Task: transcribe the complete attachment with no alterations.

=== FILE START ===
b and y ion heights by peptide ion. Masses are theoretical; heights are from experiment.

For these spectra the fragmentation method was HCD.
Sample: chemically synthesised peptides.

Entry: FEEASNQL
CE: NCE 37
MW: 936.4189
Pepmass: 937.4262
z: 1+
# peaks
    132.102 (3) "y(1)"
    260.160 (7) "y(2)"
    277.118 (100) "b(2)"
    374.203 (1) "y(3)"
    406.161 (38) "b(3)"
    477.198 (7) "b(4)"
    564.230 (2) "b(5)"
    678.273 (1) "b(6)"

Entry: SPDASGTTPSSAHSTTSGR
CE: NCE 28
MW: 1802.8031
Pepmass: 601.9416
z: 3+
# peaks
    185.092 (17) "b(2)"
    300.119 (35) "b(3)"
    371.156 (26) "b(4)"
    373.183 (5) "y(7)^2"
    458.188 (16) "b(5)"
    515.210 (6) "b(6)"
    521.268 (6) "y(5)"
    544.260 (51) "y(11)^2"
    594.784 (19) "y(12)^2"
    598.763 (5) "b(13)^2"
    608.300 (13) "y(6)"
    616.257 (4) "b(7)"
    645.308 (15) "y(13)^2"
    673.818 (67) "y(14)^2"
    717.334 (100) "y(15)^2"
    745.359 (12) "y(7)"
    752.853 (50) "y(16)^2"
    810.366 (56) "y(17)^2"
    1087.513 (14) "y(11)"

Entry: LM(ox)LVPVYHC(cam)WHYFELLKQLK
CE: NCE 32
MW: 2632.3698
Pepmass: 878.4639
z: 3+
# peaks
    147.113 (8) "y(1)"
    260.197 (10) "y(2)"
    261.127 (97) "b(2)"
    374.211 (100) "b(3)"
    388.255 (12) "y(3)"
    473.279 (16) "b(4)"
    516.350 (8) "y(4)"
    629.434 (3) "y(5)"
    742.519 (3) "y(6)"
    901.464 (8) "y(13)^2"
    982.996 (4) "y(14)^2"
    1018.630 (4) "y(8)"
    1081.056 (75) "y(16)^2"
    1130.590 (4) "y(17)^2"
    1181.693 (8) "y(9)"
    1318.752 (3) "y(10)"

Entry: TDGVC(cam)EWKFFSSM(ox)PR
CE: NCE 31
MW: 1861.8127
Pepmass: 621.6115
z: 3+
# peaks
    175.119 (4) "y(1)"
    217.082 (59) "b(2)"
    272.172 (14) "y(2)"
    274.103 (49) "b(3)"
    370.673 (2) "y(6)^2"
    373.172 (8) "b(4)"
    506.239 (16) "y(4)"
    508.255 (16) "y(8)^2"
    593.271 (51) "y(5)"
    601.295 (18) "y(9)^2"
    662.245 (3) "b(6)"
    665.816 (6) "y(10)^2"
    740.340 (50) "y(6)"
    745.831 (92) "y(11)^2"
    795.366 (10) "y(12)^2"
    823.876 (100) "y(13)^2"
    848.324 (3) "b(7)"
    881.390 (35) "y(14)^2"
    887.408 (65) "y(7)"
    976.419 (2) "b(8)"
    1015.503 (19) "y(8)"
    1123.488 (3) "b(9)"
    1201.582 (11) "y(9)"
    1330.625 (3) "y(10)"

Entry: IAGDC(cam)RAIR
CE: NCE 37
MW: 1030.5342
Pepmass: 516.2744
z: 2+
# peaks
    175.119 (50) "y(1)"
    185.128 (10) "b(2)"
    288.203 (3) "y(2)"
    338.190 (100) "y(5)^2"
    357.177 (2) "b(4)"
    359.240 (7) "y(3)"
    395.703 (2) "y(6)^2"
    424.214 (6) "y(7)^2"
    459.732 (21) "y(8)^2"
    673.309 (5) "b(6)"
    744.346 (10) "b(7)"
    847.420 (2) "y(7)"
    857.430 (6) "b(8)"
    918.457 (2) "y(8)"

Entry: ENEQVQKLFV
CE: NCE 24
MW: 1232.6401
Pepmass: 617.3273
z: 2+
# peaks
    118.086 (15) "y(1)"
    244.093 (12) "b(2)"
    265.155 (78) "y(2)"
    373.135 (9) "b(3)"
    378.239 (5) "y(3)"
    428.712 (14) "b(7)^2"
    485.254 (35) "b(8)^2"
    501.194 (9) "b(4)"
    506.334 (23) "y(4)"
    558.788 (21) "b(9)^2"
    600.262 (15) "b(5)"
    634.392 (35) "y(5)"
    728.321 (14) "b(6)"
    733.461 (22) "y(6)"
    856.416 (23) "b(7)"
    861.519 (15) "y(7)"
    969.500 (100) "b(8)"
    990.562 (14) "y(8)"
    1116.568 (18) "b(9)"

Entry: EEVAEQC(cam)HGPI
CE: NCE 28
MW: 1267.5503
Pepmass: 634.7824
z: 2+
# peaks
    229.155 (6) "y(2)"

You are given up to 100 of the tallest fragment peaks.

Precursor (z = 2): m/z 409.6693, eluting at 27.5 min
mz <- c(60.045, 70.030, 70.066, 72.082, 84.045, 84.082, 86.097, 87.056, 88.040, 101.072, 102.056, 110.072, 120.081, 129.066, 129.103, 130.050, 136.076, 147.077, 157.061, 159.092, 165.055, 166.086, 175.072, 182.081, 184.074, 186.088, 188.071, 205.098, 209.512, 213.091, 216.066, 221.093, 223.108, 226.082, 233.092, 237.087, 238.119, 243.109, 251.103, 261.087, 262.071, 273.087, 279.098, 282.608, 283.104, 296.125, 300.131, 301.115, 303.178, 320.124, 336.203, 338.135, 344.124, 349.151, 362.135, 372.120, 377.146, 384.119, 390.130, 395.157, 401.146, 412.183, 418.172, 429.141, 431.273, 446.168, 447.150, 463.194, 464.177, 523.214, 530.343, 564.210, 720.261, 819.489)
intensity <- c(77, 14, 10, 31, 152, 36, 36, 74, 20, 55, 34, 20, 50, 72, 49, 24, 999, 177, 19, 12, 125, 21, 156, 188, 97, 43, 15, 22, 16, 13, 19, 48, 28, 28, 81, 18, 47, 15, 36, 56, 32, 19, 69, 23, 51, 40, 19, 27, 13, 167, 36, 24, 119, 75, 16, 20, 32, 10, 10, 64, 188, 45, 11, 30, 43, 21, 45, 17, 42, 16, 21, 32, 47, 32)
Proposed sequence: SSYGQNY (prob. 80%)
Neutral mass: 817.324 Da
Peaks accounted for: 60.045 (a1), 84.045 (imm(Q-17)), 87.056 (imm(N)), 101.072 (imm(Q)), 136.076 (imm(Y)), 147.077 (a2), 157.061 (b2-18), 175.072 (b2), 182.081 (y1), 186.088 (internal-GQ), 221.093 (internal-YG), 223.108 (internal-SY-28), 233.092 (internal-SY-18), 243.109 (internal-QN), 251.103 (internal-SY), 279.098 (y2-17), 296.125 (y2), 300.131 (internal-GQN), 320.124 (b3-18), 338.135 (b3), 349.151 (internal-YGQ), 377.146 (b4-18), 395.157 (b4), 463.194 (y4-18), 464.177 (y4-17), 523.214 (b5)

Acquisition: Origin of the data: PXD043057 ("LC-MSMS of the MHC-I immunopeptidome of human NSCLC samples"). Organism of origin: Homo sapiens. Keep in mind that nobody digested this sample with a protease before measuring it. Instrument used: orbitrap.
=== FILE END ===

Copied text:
b and y ion heights by peptide ion. Masses are theoretical; heights are from experiment.

For these spectra the fragmentation method was HCD.
Sample: chemically synthesised peptides.

Entry: FEEASNQL
CE: NCE 37
MW: 936.4189
Pepmass: 937.4262
z: 1+
# peaks
    132.102 (3) "y(1)"
    260.160 (7) "y(2)"
    277.118 (100) "b(2)"
    374.203 (1) "y(3)"
    406.161 (38) "b(3)"
    477.198 (7) "b(4)"
    564.230 (2) "b(5)"
    678.273 (1) "b(6)"

Entry: SPDASGTTPSSAHSTTSGR
CE: NCE 28
MW: 1802.8031
Pepmass: 601.9416
z: 3+
# peaks
    185.092 (17) "b(2)"
    300.119 (35) "b(3)"
    371.156 (26) "b(4)"
    373.183 (5) "y(7)^2"
    458.188 (16) "b(5)"
    515.210 (6) "b(6)"
    521.268 (6) "y(5)"
    544.260 (51) "y(11)^2"
    594.784 (19) "y(12)^2"
    598.763 (5) "b(13)^2"
    608.300 (13) "y(6)"
    616.257 (4) "b(7)"
    645.308 (15) "y(13)^2"
    673.818 (67) "y(14)^2"
    717.334 (100) "y(15)^2"
    745.359 (12) "y(7)"
    752.853 (50) "y(16)^2"
    810.366 (56) "y(17)^2"
    1087.513 (14) "y(11)"

Entry: LM(ox)LVPVYHC(cam)WHYFELLKQLK
CE: NCE 32
MW: 2632.3698
Pepmass: 878.4639
z: 3+
# peaks
    147.113 (8) "y(1)"
    260.197 (10) "y(2)"
    261.127 (97) "b(2)"
    374.211 (100) "b(3)"
    388.255 (12) "y(3)"
    473.279 (16) "b(4)"
    516.350 (8) "y(4)"
    629.434 (3) "y(5)"
    742.519 (3) "y(6)"
    901.464 (8) "y(13)^2"
    982.996 (4) "y(14)^2"
    1018.630 (4) "y(8)"
    1081.056 (75) "y(16)^2"
    1130.590 (4) "y(17)^2"
    1181.693 (8) "y(9)"
    1318.752 (3) "y(10)"

Entry: TDGVC(cam)EWKFFSSM(ox)PR
CE: NCE 31
MW: 1861.8127
Pepmass: 621.6115
z: 3+
# peaks
    175.119 (4) "y(1)"
    217.082 (59) "b(2)"
    272.172 (14) "y(2)"
    274.103 (49) "b(3)"
    370.673 (2) "y(6)^2"
    373.172 (8) "b(4)"
    506.239 (16) "y(4)"
    508.255 (16) "y(8)^2"
    593.271 (51) "y(5)"
    601.295 (18) "y(9)^2"
    662.245 (3) "b(6)"
    665.816 (6) "y(10)^2"
    740.340 (50) "y(6)"
    745.831 (92) "y(11)^2"
    795.366 (10) "y(12)^2"
    823.876 (100) "y(13)^2"
    848.324 (3) "b(7)"
    881.390 (35) "y(14)^2"
    887.408 (65) "y(7)"
    976.419 (2) "b(8)"
    1015.503 (19) "y(8)"
    1123.488 (3) "b(9)"
    1201.582 (11) "y(9)"
    1330.625 (3) "y(10)"

Entry: IAGDC(cam)RAIR
CE: NCE 37
MW: 1030.5342
Pepmass: 516.2744
z: 2+
# peaks
    175.119 (50) "y(1)"
    185.128 (10) "b(2)"
    288.203 (3) "y(2)"
    338.190 (100) "y(5)^2"
    357.177 (2) "b(4)"
    359.240 (7) "y(3)"
    395.703 (2) "y(6)^2"
    424.214 (6) "y(7)^2"
    459.732 (21) "y(8)^2"
    673.309 (5) "b(6)"
    744.346 (10) "b(7)"
    847.420 (2) "y(7)"
    857.430 (6) "b(8)"
    918.457 (2) "y(8)"

Entry: ENEQVQKLFV
CE: NCE 24
MW: 1232.6401
Pepmass: 617.3273
z: 2+
# peaks
    118.086 (15) "y(1)"
    244.093 (12) "b(2)"
    265.155 (78) "y(2)"
    373.135 (9) "b(3)"
    378.239 (5) "y(3)"
    428.712 (14) "b(7)^2"
    485.254 (35) "b(8)^2"
    501.194 (9) "b(4)"
    506.334 (23) "y(4)"
    558.788 (21) "b(9)^2"
    600.262 (15) "b(5)"
    634.392 (35) "y(5)"
    728.321 (14) "b(6)"
    733.461 (22) "y(6)"
    856.416 (23) "b(7)"
    861.519 (15) "y(7)"
    969.500 (100) "b(8)"
    990.562 (14) "y(8)"
    1116.568 (18) "b(9)"

Entry: EEVAEQC(cam)HGPI
CE: NCE 28
MW: 1267.5503
Pepmass: 634.7824
z: 2+
# peaks
    229.155 (6) "y(2)"

You are given up to 100 of the tallest fragment peaks.

Precursor (z = 2): m/z 409.6693, eluting at 27.5 min
mz <- c(60.045, 70.030, 70.066, 72.082, 84.045, 84.082, 86.097, 87.056, 88.040, 101.072, 102.056, 110.072, 120.081, 129.066, 129.103, 130.050, 136.076, 147.077, 157.061, 159.092, 165.055, 166.086, 175.072, 182.081, 184.074, 186.088, 188.071, 205.098, 209.512, 213.091, 216.066, 221.093, 223.108, 226.082, 233.092, 237.087, 238.119, 243.109, 251.103, 261.087, 262.071, 273.087, 279.098, 282.608, 283.104, 296.125, 300.131, 301.115, 303.178, 320.124, 336.203, 338.135, 344.124, 349.151, 362.135, 372.120, 377.146, 384.119, 390.130, 395.157, 401.146, 412.183, 418.172, 429.141, 431.273, 446.168, 447.150, 463.194, 464.177, 523.214, 530.343, 564.210, 720.261, 819.489)
intensity <- c(77, 14, 10, 31, 152, 36, 36, 74, 20, 55, 34, 20, 50, 72, 49, 24, 999, 177, 19, 12, 125, 21, 156, 188, 97, 43, 15, 22, 16, 13, 19, 48, 28, 28, 81, 18, 47, 15, 36, 56, 32, 19, 69, 23, 51, 40, 19, 27, 13, 167, 36, 24, 119, 75, 16, 20, 32, 10, 10, 64, 188, 45, 11, 30, 43, 21, 45, 17, 42, 16, 21, 32, 47, 32)
Proposed sequence: SSYGQNY (prob. 80%)
Neutral mass: 817.324 Da
Peaks accounted for: 60.045 (a1), 84.045 (imm(Q-17)), 87.056 (imm(N)), 101.072 (imm(Q)), 136.076 (imm(Y)), 147.077 (a2), 157.061 (b2-18), 175.072 (b2), 182.081 (y1), 186.088 (internal-GQ), 221.093 (internal-YG), 223.108 (internal-SY-28), 233.092 (internal-SY-18), 243.109 (internal-QN), 251.103 (internal-SY), 279.098 (y2-17), 296.125 (y2), 300.131 (internal-GQN), 320.124 (b3-18), 338.135 (b3), 349.151 (internal-YGQ), 377.146 (b4-18), 395.157 (b4), 463.194 (y4-18), 464.177 (y4-17), 523.214 (b5)

Acquisition: Origin of the data: PXD043057 ("LC-MSMS of the MHC-I immunopeptidome of human NSCLC samples"). Organism of origin: Homo sapiens. Keep in mind that nobody digested this sample with a protease before measuring it. Instrument used: orbitrap.